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What’s the Best CPAP Mask for Mouth Breathers?What Type of Mask to Use for Mouth Breathing?What Causes Mouth Breathing?Can a Mouth Breather Use a CPAP Machine?Benefits of CPAP Therapy for Mouth Breathing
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The Best CPAP Masks for Mouth Breathers

Nov 17, 2023
· 12 mins read

Continuous positive airway pressure (CPAP) therapy is the most common and effective treatment for obstructive sleep apnea. However, mouth breathers often face challenges like leaks and dryness, hindering long-term CPAP adherence.

For a more effective and sustainable CPAP therapy experience, selecting the right CPAP mask for mouth breathers is key.

Continue reading to learn more about the best CPAP masks for mouth breathers on the market and how to optimize your CPAP treatment for long-term success.

What’s the Best CPAP Mask for Mouth Breathers?

The type of CPAP mask that best suits you will depend on your needs and preferences. Most people who sleep with their mouths open often find significant advantages in utilizing a full-face CPAP mask, which not only forms a secure seal but also ensures a consistent and smooth airflow. Despite the common perception of full-face masks being bulkier, the latest designs prove otherwise.

Take a look at our top picks of mask options for mouth breathers.

ResMed AirFit F40 Full-Face Mask

The AirFit F40 full-face CPAP mask, the latest full-face mask design by ResMed, offers a minimalist approach with a low-profile design for ultimate comfort.

The mask comes with an excellent system that has a frame, a cushion for your face, and super-soft headgear that feels comfy when you wear it.

The AirFit F40 mask has an AdaptiSeal silicone cushion to conform to your face shape. This means it's comfier to wear and doesn't leak air. The cushion is also built to last and helps keep the CPAP therapy working effectively by staying snug even when you move around in your sleep. 

The AirFit F40 is incredible because it's super quiet, with noise levels as low as 20 dBA. The mask’s frame has a free opening above your nose, allowing you to wear reading glasses or other accessories. This mask is a great fit for active sleepers, side sleepers, and people who require high-pressure CPAP settings.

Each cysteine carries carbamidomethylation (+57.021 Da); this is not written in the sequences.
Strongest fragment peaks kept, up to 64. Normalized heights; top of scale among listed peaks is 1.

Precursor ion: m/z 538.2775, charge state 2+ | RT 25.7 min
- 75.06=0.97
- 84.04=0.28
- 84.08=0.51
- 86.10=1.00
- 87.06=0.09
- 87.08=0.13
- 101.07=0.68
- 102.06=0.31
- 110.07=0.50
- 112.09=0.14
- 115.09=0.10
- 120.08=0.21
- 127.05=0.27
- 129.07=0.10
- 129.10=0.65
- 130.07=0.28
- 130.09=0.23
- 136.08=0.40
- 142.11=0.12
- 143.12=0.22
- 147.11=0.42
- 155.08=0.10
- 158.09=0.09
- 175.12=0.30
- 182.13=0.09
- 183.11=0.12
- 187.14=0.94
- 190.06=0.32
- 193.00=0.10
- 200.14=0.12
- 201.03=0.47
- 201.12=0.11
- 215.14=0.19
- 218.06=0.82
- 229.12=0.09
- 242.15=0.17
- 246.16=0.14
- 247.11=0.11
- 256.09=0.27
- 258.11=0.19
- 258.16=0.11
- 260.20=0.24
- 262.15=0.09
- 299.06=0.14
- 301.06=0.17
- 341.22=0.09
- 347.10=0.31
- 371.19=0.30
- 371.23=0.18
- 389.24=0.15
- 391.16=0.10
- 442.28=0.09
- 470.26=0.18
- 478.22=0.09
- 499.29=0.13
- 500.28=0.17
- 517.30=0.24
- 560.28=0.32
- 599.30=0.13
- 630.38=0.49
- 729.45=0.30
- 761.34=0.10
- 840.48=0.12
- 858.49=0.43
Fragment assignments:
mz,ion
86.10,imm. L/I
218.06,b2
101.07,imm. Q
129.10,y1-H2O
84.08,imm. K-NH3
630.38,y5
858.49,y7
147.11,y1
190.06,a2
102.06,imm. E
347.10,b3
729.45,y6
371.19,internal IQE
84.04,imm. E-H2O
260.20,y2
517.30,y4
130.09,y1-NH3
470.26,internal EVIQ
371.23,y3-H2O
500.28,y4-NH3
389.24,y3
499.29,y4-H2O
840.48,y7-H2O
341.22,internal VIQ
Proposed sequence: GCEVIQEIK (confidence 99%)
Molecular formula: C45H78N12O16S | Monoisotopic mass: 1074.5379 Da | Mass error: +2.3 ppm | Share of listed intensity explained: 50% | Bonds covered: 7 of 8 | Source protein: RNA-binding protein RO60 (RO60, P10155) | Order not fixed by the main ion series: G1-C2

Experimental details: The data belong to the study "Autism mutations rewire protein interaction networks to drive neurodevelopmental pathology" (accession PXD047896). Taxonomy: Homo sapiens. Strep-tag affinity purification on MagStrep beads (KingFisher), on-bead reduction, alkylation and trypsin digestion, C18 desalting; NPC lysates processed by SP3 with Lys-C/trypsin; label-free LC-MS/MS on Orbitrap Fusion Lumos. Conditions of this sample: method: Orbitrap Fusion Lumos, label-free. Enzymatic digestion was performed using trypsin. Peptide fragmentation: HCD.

ResMed AirFit F20 Full-Face Mask

The ResMed AirFit F20 Full-Face Mask is one of our most popular and best-selling masks, praised for its fit, comfort and effectiveness. It’s the perfect choice for mouth breathers.

This full-face CPAP mask has a flexible frame, cushioning for the bridge of your nose, and it contours around your chin to ensure that your mask fits properly and that you get a good seal.

With this CPAP mask, you can choose between different mask cushion sizes to fit your facial features best. There’s also a version of this mask “for her”, which features a slender design tailored to women with sleep apnea.

This is a great CPAP mask for those requiring high-pressure CPAP therapy settings, side sleepers, and people who watch TV, read or need to wear glasses right before sleep.

Fisher & Paykel Simplus Full-Face Mask

The Fisher & Paykel Simplus Full-face Mask is the ideal mask for active sleepers since it has Integrated Stability Panels that hold the mask in place while you sleep, thus increasing the benefits of CPAP therapy.

It is a low-profile, lightweight CPAP mask. It comes with the RollFit™ Seal technology, which works with the Integrated Stability Panels to keep the mask in place regardless of your sleeping position and prevents leaks.

The ErgoForm™ Headgear is made up of stretch and non-stretch panels to provide structure and support for optimal performance and comfort. You can purchase it with the FitPack, which includes all the available cushion sizes to help you find the one that fits your head perfectly.

Philips Respironics Amara View Full-Face Mask

The Philips Respironics Amara View Full-Face Mask features headgear with a four-point adjustment system around the silicone mask frame and a fifth adjustment point at the top of the head with a crown strap. This helps promote a more secure grip and even distribution of the pressure around the head.

The nasal opening is placed right under the nose, allowing you to do things before bed without removing the mask. This also prevents red marks, discomfort and irritation on the bridge of your nose.

Its innovative design keeps your line of sight open while you use your CPAP equipment since it makes no contact with your forehead, unlike other full-face CPAP masks.

This is the right CPAP mask for people with claustrophobia due to its open design, making it ideal for people with facial hair.

ResMed Mirage Quattro Full-Face Mask

The ResMed Mirage Quattro Full-Face Mask has a classic design that starts at the bridge of your nose and covers your nose and mouth completely. This mask’s cushion seals at the chin to better accommodate jaw movement during sleep.

This mask has the MicroFit Dial feature that allows CPAP users to find the correct fit using 24 small incremental adjustments to accommodate different face shapes and optimize mask fit and comfort.

The Mirage Quattro is one of the best mask options for mouth breathers since it delivers pressurized air directly into the mouth. It also has vent holes and a built-in valve that allows you to breathe fresh air even if the airflow of your mask is blocked.

Philips Respironics Dreamwear Full-Face Mask